- I added the ability to freeze time–pressing “space” will freeze all the bouncy balls and make you invincible for short bursts. Your freeze time is replenished each level, and you get roughly 1/4 of a second per level.
- When a ball pops, it now “explodes”–repelling any nearby balls. This can be used strategically on later levels to create void spaces.
- There’s now a hard level cap at Level 50.
- Past level 25, the bouncy balls will pick up speed every level to make things more challenging.
- There are three difficulty settings:
- On easy, you can’t die. This is more of a “relaxation” mode.
- Normal is, well, normal. You get two more balls each level and limited amount of freeze.
- Hard is closest to classic Filler. There’s no freeze time, and the balls are a lot more limited than the first game.
- The game will automatically track some basic stats for you (average score, highest level reached, etc…).
- A self-destruct button will allow you to end the game if you’re read to submit your score.
This game also marked the first game I’ve ever done in Flash (as opposed to pure AS3, compiled with the Flex SDK). The vast majority of the code was still done in class-based files, but it’s really a lot easier doing menus and “screens” in Flash. My workflow going forwards will likely involve doing all my prototyping with the Flex SDK before moving on to Flash for the “fit and finish.”
The game will be an exclusive on Shockwave until May 3rd–I’ll be able to start distributing it more widely to the other portals afterward. In the meantime–everyone go play it on Shockwave!
My newest game launched this time last month on Shockwave. It’s a sort of ballistic match-three game. A boulder sits on a central pedestal, which you can pull back and fire at other boulders on the playing field. Wherever your boulder lands, it wipes out all connected boulders of the same color. Just to spice it up a little, some of the boulders are two-toned (meaning a chain can pass from one color to the neighboring color). There are three “power-boulders” which affect the pieces around them: a magma boulder rotates periodically and destroys all boulders in the same row/column when it’s hit; a bomb boulder destroys all pieces within a certain radius; a “spirit” boulder destroys all pieces of a certain color. By aiming tactically, the player can further grab three more “meta-powerups” that affect the game mechanic: the aim powerup allows the player to eschew the slingshot mechanic and instead simply click on their desired target; the freeze powerup prevents any new boulders from dropping; the match powerup grants you a bonus for successfully targeting a specific color of boulder instead of flinging wildly. The game marks a number of first for me as a game developer: Read the rest of this entry »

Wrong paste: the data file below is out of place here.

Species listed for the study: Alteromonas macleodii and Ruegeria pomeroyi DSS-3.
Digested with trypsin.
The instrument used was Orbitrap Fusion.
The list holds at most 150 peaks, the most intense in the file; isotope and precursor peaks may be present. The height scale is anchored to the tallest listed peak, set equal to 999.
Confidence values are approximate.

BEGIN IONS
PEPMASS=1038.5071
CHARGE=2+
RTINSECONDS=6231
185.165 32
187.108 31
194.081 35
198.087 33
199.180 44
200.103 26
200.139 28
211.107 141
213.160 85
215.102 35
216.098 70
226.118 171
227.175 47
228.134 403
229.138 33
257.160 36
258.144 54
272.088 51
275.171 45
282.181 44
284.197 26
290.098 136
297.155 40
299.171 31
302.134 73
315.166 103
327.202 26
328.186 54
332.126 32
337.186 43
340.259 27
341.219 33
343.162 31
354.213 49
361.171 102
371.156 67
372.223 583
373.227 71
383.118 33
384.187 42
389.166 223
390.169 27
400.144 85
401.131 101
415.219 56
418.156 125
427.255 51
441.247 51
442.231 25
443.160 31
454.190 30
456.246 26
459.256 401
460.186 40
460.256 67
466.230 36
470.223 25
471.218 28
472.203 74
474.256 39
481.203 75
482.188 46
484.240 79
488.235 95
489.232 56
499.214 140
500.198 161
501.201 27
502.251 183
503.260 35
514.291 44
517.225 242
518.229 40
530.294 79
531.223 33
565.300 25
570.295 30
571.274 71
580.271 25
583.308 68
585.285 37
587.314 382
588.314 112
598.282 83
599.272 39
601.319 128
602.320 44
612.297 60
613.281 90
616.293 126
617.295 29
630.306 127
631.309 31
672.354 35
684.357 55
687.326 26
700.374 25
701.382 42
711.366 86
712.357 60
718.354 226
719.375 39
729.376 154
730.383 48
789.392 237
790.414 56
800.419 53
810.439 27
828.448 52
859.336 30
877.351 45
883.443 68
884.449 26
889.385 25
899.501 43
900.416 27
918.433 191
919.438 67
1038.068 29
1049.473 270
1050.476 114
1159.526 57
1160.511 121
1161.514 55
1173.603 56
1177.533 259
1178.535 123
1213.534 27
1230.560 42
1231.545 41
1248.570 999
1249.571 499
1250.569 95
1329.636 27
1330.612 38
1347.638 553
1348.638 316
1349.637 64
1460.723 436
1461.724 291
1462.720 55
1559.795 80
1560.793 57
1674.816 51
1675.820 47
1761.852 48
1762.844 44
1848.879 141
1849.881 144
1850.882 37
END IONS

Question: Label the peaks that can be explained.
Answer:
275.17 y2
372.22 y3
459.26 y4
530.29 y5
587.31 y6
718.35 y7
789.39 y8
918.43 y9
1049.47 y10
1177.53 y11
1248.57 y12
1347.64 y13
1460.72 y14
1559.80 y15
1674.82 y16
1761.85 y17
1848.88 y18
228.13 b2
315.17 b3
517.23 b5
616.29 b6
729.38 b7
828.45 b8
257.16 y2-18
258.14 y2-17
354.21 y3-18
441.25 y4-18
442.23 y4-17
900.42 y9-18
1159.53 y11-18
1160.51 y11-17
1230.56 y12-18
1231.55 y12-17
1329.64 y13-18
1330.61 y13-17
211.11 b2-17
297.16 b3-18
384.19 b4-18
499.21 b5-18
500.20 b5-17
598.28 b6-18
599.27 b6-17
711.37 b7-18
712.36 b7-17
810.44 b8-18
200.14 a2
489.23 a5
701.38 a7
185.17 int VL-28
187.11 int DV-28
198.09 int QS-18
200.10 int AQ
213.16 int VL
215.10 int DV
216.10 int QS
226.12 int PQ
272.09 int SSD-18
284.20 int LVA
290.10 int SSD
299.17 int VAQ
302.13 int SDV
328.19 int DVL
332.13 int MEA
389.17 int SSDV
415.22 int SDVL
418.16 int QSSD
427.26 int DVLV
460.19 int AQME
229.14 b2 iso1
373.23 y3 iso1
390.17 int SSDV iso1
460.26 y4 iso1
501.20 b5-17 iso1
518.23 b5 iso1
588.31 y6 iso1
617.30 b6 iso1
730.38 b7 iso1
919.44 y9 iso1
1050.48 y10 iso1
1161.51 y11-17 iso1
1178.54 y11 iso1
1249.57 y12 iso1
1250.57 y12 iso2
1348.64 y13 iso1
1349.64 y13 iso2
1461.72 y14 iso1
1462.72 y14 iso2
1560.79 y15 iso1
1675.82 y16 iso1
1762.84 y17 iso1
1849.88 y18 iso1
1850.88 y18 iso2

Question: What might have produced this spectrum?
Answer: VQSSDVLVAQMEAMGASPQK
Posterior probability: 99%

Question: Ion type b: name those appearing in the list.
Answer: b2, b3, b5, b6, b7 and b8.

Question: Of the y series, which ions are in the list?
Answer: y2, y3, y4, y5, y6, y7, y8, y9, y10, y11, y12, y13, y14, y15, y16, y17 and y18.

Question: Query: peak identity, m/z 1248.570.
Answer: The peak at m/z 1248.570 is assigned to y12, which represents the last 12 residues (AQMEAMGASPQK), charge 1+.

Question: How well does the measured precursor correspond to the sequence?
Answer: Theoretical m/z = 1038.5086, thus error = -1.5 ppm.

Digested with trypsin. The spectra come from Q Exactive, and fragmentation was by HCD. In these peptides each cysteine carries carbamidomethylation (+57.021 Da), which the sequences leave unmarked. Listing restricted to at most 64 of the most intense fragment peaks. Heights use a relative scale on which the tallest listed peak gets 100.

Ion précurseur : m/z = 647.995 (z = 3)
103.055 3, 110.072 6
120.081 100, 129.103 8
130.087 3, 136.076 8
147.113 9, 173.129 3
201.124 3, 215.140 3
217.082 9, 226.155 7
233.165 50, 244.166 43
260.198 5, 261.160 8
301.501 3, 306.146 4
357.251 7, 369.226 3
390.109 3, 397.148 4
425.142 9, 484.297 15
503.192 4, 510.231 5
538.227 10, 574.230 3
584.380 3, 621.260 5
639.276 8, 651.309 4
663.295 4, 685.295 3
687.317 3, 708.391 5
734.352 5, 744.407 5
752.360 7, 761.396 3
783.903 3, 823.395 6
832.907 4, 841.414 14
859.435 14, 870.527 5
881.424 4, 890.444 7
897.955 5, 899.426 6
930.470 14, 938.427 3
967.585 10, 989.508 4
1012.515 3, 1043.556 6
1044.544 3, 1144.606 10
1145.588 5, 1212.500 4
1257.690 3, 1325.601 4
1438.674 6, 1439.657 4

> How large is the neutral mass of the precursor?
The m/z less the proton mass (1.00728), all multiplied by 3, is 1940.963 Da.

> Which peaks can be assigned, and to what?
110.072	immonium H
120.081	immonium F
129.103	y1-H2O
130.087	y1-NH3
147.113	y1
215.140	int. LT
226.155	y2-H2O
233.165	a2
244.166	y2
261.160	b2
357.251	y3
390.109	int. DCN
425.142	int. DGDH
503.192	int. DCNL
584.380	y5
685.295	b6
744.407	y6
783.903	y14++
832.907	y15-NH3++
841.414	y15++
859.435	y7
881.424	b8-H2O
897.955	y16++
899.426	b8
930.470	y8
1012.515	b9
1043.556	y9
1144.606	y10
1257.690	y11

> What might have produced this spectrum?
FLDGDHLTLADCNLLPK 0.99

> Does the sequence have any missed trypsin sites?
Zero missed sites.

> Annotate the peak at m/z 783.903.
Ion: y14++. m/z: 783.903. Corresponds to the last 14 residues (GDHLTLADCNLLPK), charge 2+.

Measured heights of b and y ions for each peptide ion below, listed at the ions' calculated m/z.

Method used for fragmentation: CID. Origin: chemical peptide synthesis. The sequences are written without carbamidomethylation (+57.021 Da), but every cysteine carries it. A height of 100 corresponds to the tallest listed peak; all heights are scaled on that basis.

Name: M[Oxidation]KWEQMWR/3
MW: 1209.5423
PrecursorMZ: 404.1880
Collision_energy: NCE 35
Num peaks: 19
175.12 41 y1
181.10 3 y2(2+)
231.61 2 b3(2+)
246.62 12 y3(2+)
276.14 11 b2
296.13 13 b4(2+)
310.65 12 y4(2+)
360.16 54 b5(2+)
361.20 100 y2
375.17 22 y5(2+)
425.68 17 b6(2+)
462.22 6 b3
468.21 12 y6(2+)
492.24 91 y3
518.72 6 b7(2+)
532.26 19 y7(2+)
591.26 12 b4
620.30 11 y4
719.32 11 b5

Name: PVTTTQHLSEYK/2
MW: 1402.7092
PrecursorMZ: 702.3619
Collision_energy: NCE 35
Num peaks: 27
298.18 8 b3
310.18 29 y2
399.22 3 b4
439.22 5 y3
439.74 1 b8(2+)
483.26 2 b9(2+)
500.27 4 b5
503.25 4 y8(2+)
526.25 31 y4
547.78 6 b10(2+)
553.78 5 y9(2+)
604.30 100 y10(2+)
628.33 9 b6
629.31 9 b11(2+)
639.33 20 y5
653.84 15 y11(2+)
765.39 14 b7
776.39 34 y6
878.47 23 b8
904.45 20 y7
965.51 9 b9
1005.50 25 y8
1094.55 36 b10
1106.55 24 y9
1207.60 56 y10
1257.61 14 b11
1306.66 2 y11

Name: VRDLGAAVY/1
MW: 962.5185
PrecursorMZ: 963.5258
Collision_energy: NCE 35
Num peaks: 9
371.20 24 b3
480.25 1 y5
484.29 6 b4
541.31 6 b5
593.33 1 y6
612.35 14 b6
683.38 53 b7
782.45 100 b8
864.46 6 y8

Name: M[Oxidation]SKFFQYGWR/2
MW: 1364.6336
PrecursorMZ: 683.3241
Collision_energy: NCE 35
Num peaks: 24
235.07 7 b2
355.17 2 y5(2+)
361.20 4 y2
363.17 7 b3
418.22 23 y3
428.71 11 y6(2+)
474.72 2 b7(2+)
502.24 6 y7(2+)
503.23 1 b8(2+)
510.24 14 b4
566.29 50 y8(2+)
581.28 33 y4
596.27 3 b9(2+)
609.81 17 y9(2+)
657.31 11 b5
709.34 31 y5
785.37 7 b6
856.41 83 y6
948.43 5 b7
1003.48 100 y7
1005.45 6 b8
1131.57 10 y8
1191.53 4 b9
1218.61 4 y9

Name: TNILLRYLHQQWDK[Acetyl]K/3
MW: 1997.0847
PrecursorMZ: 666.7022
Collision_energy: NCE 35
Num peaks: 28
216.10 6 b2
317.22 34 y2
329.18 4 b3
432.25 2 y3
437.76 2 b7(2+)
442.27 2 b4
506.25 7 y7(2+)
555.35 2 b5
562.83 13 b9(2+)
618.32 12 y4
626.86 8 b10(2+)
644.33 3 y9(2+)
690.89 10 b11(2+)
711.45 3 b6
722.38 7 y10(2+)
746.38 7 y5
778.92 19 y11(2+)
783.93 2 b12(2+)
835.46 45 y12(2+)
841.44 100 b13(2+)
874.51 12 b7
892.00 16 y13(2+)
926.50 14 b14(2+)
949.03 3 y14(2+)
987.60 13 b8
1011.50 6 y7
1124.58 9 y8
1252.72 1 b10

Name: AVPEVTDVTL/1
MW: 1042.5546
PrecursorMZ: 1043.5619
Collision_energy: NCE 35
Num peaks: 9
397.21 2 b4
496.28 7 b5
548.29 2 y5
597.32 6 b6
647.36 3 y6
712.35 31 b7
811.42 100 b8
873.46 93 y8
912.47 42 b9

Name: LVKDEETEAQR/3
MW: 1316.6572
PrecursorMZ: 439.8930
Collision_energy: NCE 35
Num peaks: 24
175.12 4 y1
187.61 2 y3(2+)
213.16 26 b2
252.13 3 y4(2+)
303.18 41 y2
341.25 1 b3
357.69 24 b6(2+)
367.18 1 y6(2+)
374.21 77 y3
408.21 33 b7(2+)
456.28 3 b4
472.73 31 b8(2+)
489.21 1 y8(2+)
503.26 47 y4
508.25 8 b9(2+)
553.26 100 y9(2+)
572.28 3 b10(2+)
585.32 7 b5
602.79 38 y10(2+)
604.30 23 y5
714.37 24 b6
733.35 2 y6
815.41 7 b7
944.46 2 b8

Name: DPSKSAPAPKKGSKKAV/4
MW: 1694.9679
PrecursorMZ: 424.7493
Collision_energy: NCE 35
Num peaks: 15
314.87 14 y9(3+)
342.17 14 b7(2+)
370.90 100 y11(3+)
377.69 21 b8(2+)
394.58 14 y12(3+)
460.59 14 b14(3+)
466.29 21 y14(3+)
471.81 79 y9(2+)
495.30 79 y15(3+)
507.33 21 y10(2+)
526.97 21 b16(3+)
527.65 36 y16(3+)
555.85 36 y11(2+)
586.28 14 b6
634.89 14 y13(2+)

Not much activity lately, but all for a good cause. After negotiating with various sponsors (the game’s been more or less done since mid-December), I released my first sponsored game today: filler. I had several offers on the table upwards of a couple of thousand dollars, but in the end I decided to go with a non-exclusive sponsorship from Kongregate. The game will be living on their site exclusively for a week or so before I start an upload-fest and try to get it as widely distributed as possible (which will bring in even more money via MochiAds). Because Kongregate offers non-exclusive sponsorships (meaning I can resell ad-free, site-locked versions to individual portals), I’m eventually expecting to make several thousand dollars off of this game. I may do a longer post-mortem later, but for now it just feels so good to have it out there. Read the rest of this entry »
I had an idea for a game about a month ago. Normally I just prototype this things, file them away, and move on to the next one (there’s always a next one). I was taking part in the MochiAds beta at the time, though, so I figured I’d put a little more work into it and release it on a few sites. To cut a not-too-long-story short, making games sucks. I’ll qualify that. I love prototyping, but I’ve spent the last month (on and off in my after-work non-girlfriend free-time) essentially adding instruction screens, level selection screens, and high score integration. The actual gameplay (and all 10 levels) haven’t changed at all since my first prototype (which took about 2 hours) over a month ago. Read the rest of this entry »
To make a long story short, not every game I cook up and prototype turns out to be a winner. Some of them don’t even make it past an early prototype. This idea, though, I really really liked. It just seemed (in my head) that it should be fun. The concept, in a nutshell: Nibblets (link opens pop for more sizey goodness). Read the rest of this entry »